David Troughton is always a delight to see on the telly in whatever role he turns up in (for something gentle and rather gorgeous check out his turn as Carol’s lover in Sky One’s The Café) and as a double coup it’s a delight to have somebody who has played a major role in the classic series (King Peladon) returning in a different guise in the new series. Technically the Professor undergoes more of a transformation than anybody; from kindly, slightly patronising educator to a vicious, impatient, angry old man who is furious that he should have to spend his time with students who are so beneath him intellectually he can barely contain himself. Hobbs thinks he knows everything and doesn’t take kindly to being told otherwise, especially by a young slip of a man like that Doctor. The Professor is ready to rant and rave but when it comes to living up to his end of the bargain he cannot willingly throw a man to his death.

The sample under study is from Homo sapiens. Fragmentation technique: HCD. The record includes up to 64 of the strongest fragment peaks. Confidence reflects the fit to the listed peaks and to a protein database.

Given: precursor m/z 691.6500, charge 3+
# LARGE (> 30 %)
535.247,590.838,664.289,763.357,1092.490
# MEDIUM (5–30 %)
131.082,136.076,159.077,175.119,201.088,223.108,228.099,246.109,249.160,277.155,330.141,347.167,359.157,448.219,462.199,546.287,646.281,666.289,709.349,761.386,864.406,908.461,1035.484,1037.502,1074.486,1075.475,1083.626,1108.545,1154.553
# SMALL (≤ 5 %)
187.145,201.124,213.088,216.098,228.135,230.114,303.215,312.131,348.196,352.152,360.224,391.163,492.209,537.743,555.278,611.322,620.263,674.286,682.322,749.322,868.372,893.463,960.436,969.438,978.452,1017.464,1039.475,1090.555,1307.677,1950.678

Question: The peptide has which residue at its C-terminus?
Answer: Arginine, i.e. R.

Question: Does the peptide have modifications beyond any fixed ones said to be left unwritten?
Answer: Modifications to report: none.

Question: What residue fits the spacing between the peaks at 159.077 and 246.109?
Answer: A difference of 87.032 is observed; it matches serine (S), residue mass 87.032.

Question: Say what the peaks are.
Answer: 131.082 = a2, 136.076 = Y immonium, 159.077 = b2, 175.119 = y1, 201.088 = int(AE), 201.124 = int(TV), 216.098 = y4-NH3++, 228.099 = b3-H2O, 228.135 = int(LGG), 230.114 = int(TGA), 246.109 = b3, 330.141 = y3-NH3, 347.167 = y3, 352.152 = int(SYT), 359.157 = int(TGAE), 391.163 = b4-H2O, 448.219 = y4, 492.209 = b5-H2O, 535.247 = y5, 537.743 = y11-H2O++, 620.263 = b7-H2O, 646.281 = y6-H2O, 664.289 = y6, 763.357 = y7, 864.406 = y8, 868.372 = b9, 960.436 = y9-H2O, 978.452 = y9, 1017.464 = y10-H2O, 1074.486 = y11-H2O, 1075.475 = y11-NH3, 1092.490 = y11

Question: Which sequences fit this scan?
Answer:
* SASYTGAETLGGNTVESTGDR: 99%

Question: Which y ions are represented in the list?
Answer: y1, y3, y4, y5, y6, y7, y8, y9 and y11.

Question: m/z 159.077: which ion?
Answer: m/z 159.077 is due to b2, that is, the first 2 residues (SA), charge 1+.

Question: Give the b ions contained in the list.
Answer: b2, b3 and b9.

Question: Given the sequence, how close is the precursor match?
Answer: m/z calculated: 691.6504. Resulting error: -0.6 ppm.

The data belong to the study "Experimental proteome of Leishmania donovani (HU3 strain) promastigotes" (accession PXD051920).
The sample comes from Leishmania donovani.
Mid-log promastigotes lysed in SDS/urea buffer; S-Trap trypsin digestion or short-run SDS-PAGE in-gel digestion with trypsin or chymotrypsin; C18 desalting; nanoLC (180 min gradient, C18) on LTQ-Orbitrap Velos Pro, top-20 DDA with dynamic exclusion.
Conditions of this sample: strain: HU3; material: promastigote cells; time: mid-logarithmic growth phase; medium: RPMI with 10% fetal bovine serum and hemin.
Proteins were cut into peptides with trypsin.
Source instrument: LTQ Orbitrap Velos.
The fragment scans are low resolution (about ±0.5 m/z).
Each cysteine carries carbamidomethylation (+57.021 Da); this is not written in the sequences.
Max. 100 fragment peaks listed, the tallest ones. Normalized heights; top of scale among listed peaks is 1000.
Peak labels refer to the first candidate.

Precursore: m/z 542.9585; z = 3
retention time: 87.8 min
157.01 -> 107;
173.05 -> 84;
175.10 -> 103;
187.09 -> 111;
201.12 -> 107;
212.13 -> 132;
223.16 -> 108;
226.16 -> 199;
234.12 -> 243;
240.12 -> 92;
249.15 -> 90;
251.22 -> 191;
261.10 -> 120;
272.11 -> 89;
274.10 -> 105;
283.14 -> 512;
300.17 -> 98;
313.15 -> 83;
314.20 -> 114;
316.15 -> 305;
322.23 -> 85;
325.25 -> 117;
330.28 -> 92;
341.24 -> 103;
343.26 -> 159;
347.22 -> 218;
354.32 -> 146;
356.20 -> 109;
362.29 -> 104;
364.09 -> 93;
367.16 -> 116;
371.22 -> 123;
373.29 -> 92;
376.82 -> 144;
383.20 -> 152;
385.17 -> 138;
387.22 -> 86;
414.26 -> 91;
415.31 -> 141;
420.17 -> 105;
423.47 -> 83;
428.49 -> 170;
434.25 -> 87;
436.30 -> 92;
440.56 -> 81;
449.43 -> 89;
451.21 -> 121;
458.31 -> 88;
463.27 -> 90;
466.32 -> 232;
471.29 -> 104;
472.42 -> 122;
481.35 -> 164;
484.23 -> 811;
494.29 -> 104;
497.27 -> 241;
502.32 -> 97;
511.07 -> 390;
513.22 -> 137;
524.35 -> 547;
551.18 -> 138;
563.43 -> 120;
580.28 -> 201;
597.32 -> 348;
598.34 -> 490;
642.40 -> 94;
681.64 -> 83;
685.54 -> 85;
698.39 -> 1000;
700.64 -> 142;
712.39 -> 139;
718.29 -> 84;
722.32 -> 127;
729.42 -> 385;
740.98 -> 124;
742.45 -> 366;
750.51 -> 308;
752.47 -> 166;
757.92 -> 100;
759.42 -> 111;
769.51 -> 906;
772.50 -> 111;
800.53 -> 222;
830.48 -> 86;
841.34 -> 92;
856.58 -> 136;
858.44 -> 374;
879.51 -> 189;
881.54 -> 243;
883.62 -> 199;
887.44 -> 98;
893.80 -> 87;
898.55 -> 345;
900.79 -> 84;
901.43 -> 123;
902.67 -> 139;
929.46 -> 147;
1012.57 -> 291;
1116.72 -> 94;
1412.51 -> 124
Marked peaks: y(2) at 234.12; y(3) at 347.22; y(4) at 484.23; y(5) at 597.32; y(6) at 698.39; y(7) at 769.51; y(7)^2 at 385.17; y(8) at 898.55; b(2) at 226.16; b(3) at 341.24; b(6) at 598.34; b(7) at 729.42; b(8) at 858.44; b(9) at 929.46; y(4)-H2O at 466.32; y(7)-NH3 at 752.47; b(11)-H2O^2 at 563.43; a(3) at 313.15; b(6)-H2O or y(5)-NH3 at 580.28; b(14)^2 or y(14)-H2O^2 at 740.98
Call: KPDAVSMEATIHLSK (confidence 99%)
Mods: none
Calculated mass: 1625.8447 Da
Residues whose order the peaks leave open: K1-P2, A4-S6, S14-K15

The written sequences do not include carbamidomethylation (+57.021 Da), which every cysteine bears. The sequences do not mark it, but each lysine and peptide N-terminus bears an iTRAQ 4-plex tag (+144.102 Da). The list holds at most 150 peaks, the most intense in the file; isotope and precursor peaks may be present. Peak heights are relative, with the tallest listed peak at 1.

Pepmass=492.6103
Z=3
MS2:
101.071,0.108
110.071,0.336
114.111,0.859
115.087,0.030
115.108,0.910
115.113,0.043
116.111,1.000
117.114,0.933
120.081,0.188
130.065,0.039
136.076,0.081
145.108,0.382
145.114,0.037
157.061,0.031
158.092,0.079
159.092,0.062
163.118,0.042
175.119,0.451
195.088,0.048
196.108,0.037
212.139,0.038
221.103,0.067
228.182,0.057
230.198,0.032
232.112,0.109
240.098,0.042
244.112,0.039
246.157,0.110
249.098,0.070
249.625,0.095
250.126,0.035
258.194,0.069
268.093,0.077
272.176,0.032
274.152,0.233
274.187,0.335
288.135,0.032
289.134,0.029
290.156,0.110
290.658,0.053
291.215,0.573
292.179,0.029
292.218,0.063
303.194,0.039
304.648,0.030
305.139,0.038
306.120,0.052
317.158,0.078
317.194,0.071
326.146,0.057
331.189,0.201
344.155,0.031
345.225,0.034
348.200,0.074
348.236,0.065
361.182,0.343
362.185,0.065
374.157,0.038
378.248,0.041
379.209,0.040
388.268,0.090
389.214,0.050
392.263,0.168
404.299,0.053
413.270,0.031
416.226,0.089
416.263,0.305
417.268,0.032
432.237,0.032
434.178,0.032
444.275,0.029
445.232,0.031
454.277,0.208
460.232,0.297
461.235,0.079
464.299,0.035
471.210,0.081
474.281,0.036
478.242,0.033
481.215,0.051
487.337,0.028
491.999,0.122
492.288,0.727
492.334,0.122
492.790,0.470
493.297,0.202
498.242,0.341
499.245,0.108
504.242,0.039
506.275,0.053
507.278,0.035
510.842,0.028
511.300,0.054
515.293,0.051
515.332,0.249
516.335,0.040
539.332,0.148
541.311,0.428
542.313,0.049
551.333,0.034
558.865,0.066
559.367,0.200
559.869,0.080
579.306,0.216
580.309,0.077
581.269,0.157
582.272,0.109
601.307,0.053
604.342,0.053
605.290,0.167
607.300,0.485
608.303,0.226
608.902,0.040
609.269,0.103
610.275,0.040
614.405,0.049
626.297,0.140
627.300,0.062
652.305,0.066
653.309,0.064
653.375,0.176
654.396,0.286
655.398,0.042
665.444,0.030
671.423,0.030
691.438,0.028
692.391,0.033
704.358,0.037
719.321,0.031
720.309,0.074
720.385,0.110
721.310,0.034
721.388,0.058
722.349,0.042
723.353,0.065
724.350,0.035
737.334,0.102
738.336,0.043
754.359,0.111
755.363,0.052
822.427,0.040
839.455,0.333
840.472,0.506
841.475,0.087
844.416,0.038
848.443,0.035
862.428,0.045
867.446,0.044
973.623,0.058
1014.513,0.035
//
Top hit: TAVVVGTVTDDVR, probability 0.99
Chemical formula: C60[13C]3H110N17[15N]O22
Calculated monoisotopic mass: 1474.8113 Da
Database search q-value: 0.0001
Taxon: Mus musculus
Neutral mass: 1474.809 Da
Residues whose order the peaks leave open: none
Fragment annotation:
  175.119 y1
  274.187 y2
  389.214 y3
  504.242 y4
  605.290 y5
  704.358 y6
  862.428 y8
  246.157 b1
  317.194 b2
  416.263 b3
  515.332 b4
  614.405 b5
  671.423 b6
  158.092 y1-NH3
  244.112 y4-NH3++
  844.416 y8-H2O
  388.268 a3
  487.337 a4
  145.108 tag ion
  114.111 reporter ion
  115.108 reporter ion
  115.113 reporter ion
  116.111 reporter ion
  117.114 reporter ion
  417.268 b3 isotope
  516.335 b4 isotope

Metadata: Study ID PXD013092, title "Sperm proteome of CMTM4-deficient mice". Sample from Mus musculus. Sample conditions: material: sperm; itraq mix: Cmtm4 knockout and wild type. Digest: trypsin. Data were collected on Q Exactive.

Lindsey Coulson’s Val just terrifies me. There’s no other word for it. Apparently under the thumb of her husband, she shows that she has an iron steel underneath all that amiability and is perfectly capable of manipulating her powerful husband to her will and setting him on whoever she chooses. With some subtle digs at his manhood, he is like putty in her hands. I’m sure under normal circumstances Val would be cracking company but she is the last person you want around in a crisis, the sort of person that suspects the worst and injects that fear into others. Who bends them to her will be shouting the loudest and being the most persistently hysterical.

Jethro has perhaps the most interesting journey because I thought I had him pegged from the start. How many times have we seen this sort of petulant, disinterested teen on TV? When the shit hits the fan he proves perfectly capable of spotting intelligent detail and aiding the Doctor in calming down the others. It feels like Davies is making a point that children aren’t as useless as some adults like to think they are…until it comes to his choice of whether to save the Doctor or not and he chooses to have him ejected like everybody else. It’s probably the ultimate moment of betrayal because the Doctor (like the audience) thought he had him sussed out and for him to turn his back on him so cowardly is quite a shock. It’s telling that Jethro is bored to death until they break down, finally something that he can tell his mates about when he gets back.